I used to do a small amount of research for a role, now I do a great deal: on the writer, the text, the role, historical and political context, etc. For me, research provides a context and foundation from which to start and grow throughout the process, and it becomes knowledge that remains long after the final performance. Through my research on Emperor Jones I came into contact with the great Charles Gilpin, the acclaimed actor who created the role of Brutus Jones and was highly praised by O’Neill even after their fallout. I was happy to hear about Gilpin because I had always associated the role of Brutus Jones with the great Paul Robeson, who also had great success with Emperor Jones. I feel honored to have the opportunity to make a contribution to a part that has such great lineage and heritage.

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Bonus question:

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6) What would happen if a white playwright dared write a play like The Emperor Jones today?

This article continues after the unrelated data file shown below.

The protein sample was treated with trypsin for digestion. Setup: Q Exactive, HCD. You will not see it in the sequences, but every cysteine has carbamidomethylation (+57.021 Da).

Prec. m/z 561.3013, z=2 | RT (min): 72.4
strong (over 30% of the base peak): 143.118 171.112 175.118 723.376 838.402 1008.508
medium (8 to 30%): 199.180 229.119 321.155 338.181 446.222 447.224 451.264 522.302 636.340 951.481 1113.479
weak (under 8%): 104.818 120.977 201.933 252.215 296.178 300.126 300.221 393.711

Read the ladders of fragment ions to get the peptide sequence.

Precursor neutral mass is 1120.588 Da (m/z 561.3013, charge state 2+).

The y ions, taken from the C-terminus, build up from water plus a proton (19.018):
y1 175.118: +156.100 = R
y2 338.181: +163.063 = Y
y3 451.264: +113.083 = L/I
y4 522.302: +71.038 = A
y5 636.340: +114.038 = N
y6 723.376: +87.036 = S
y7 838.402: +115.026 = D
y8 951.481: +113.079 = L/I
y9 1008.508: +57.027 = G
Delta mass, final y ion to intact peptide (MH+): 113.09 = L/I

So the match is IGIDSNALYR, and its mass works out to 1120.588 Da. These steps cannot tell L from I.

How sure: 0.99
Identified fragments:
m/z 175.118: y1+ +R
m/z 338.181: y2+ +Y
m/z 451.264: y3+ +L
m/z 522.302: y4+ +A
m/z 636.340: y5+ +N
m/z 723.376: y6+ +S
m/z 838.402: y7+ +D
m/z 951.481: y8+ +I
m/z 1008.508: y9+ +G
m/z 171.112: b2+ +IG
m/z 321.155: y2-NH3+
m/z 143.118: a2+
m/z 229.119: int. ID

First off, I’d like to broaden the debate about the nature and meaning of this play. I do not share an alarmist or negative view of the play as some people do. I think O’Neill wrote a great play with a wonderful role at its center. To better understand this, we must go back to some of the influences that helped O’Neill create this play: expressionism, the teachings of Carl Jung (the unconscious mind and the collective unconscious), Haitian politics, colonialism and capitalism. These influences do not appear to me to create a negative view or an indictment of a character like Brutus Jones, but a psychological study of a man who has been disenfranchised and seeks re-enfranchisement by any means necessary. When I look at the play from this vantage point, the journey of Brutus Jones becomes very Jungian as the forest in the play becomes a metaphor for the psyche and its layers of the unconscious. In this sense, Brutus Jones is a representation of the Everyman who seeks absolute power for his own personal gain. We must also remember there have been political despots like Brutus Jones throughout our world history, of every nationality and continent. With all that being said, if a white playwright today wrote a play as smart, incisive, daring, theatrical and revolutionary as Emperor Jones, I’d love to be in it.